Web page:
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Latest ITER Newsline

  • Image of the week | First cryopump expected in the coming months

    The cryopumps that will create and maintain extremely demanding vacuum conditions inside the ITER machine are marvels of technology that have been in developmen [...]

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  • ITER Baseline | STAC committee reviews new plans for construction and operation

    Last week, the ITER Council Science and Technology Advisory Committee (STAC) met at ITER Headquarters to review the new plans for construction and operation pro [...]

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  • IAEA General Conference | Fusion energy strongly advocated

    Last week the International Atomic Energy Agency (IAEA) held its annual General Conference, with delegates representing more than 130 countries and many interna [...]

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  • On site | 28 who "truly shined"

    The new ITER Star Awards recognize exemplary performance and commitment. Every year, during the annual assessment campaign, ITER staff may be recognized for exe [...]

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  • MT-28 Conference | Superconducting magnets as a catalyst

    Many passers-by paused for a moment and picked up their cell phones to capture the scene. It was indeed rare to see dancers on the square outside of the Pavillo [...]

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Of Interest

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Fusion world

DIII-D, advancing fusion science

The DIII-D National Fusion Facility has announced the end of a productive two-year experimentation campaign, with 200 days of operation and 1,600 plasma research hours.

DIII-D has been conducting groundbreaking fusion research since the mid-1980s. DIII-D has over 100 participating institutions and a research team of more than 600 users. (Click to view larger version...)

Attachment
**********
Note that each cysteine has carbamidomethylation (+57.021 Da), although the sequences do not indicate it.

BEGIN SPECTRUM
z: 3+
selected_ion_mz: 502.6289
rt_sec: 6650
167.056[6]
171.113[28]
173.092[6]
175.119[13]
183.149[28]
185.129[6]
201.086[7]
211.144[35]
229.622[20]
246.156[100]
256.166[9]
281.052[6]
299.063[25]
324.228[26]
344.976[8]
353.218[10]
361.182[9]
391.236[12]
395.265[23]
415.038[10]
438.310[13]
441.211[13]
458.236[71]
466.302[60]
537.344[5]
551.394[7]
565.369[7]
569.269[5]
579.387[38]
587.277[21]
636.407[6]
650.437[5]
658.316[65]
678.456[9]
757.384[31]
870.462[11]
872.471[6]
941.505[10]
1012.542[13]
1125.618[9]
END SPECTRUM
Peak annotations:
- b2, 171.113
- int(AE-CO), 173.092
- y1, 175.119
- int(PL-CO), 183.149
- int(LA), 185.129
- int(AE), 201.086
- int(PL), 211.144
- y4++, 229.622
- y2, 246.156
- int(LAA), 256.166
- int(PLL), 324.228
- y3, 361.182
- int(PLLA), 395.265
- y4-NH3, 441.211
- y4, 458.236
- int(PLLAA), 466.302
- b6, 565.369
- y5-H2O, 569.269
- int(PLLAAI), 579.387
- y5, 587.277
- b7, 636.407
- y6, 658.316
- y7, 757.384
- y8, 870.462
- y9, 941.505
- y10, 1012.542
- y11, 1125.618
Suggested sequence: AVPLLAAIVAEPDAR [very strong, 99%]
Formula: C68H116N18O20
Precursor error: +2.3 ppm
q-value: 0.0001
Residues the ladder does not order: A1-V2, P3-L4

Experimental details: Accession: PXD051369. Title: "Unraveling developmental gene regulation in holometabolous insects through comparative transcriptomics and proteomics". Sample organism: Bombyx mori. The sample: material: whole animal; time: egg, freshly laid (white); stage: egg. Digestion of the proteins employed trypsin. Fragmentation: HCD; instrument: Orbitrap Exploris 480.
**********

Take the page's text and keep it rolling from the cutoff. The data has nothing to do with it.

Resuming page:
DIII-D has been conducting groundbreaking fusion research since the mid-1980s. DIII-D has over 100 participating institutions and a research team of more than 600 users.
In operation since the 1980s, the DIII-D tokamak is the largest magnetic fusion research facility in the United States. Operated by General Atomics for the US Department of Energy, it played an important role in providing data for the engineering design phase of ITER, and continues to work to establish the scientific basis for the optimization of the tokamak approach to fusion energy production.

DIII-D explores a wide range of scientific issues that will help to prepare for ITER operation, including the exploration of the effect that internal stabilization coils have on preventing energy bursts from the plasma edge, the development of high-power microwave transmission line components with low energy losses, and software for controlling the plasma and protecting the ITER machine.

Key achievements of the latest campaign, as reported in a press release from General Atomics, include:

  • The demonstration of high performance "diverted negative triangularity" plasma configurations, which alter the shape of the plasma to improve performance and heat dissipation and potentially revolutionize the path to cost-effective fusion energy.
  • The deployment of a new radio-frequency wave injection technology known as "helicon current drive" with an innovative antenna that improves the delivery of energy to the plasma, potentially creating a new method for efficiently sustaining plasmas in a more compact and cost-effective manner.
  • Significant optimizations to DIII-D's flexible three-dimensional magnetic field configurations, which improved particle confinement and protections for the plasma-facing walls of the machine.
Findings from these and other areas of research will be announced in upcoming scientific journals and conferences.

A number of upgrades—such as a new divertor system and increased current drive capability—are planned to bring DIII-D to higher performance levels and to enable new research to improve plasma control and efficiency.

See the original press release here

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